After a very early morning visit to the Starbucks near the home I'd been staying in, I beat a hasty, giddy, relieved retreat toward the Redwoods. My latest house sit was behind me and I was looking at 4 days on the road, in a different place every night. When I think back to the early days of this trip and my deep need for at least 2 consecutive nights in a place, I can laugh, realizing how much more flexible I am, how settled into the flow of this traveling life. Two weeks in one place was rough.
I drove through San Francisco and up past Petaluma, remembering the velvety hills around Point Reyes. I chose back roads as much as possible, aiming to reach Occidental and Hinterland by the time they opened their doors. I climbed past canyons, switchbacking through view after view of the valley and finally, into enormous stands of Redwoods.
I cooled my heels in Occidental, eating popcorn and cookies for breakfast, popping into Hinterland when they opened for a shirt and some tree beats for my car. I have followed Hinterland on Instagram for a couple of years; their adventurous, take-no-prisoners spirit really spoke to me when this trip was still just a tickle in the back of my mind.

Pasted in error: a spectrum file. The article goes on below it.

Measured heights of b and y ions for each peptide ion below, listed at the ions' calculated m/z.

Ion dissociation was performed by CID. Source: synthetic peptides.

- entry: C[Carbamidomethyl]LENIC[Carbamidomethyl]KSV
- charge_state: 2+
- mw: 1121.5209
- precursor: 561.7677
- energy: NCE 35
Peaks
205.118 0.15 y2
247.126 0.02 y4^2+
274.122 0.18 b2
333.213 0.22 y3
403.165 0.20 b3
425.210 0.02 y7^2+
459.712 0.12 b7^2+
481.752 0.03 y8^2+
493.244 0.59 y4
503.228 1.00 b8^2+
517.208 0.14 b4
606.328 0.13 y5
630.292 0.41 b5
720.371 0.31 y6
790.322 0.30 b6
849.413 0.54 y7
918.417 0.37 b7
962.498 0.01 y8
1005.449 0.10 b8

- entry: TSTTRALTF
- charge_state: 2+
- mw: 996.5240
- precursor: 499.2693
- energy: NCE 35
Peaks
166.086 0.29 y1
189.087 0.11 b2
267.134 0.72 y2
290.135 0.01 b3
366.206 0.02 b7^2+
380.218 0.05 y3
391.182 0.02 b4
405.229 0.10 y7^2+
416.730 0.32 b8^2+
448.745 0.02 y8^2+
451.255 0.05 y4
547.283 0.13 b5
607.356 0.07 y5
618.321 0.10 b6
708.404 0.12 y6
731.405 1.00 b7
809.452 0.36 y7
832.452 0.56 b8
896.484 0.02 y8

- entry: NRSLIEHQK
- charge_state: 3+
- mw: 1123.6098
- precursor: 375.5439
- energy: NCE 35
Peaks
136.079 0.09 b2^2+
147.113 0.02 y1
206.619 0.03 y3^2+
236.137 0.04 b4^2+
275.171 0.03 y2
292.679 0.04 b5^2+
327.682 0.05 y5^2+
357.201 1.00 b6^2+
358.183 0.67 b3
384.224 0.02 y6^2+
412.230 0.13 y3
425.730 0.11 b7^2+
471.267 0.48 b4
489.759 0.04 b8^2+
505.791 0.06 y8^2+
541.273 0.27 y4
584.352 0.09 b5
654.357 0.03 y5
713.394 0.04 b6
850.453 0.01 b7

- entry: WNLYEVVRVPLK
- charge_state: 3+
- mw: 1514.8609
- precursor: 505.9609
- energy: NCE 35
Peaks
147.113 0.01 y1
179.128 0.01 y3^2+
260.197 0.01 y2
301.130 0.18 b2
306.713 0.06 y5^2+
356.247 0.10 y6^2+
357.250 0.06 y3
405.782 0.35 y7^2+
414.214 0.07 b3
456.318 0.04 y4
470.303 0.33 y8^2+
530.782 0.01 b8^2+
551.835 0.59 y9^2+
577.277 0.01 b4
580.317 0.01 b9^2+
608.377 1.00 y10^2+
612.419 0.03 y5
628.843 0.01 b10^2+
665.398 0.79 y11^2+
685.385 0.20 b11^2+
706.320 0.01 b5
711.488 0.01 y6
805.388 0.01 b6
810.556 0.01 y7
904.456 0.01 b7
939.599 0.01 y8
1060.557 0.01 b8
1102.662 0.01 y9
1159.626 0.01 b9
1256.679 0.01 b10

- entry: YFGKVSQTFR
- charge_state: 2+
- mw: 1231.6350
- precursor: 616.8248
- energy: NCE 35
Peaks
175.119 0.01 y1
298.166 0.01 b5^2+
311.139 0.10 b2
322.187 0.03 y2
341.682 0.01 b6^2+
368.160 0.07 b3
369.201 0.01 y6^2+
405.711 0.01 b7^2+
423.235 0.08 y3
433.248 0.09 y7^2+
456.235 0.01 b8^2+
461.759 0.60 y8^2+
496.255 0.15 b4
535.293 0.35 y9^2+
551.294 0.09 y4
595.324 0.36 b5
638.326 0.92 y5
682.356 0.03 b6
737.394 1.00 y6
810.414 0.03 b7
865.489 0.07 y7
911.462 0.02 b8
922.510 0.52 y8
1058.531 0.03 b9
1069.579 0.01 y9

My next stop was Fort Bragg and Glass Beach. There's a long, winding walk along the clifftop that was pretty fogged in. The signs and fences asking people to stay off of the crumbling cliffs didn't seem to deter anyone from photo ops near the edge. Squirrels foraged for lunch among the wild poppies with little concern about people as ravens and gulls called overhead.
Eventually, I wandered over to the famous glass beach, the former site of a city dump, and now a major tourist attraction. I met a woman who said that a decade ago the place was piled high with sea glass, but that it's been depleted with so many visitors and because it's so easy to access. I collected a few small pieces of green and clear glass, only realizing miles and days away that the glass is not supposed to be taken off the beach. Whoops.
By early afternoon I was back on the road, pushing hard to get to Arcata before sundown. Still, I followed the Avenue of the Giants all the way, fighting Google's insistence that we get back to 101 and make up some time.
It's difficult to describe the Redwoods. Yes, they're enormous, but it's deeper than that. When you pull over and stand next to them (and sometimes inside them), you can feel them pulling at you. They're heavy and tall, serious trees with an aura of peace and strength. I struggle to find ways to illustrate how small I feel, and yet, how completely welcome. They are quiet, but incredibly alive. They smell like the trees should smell - of earth and sky, and they touch both.
After stopping many times to listen to the trees and watch the river tumble over rocks, I gave in to Google and made tracks to Arcata, where I settled into my last night in California.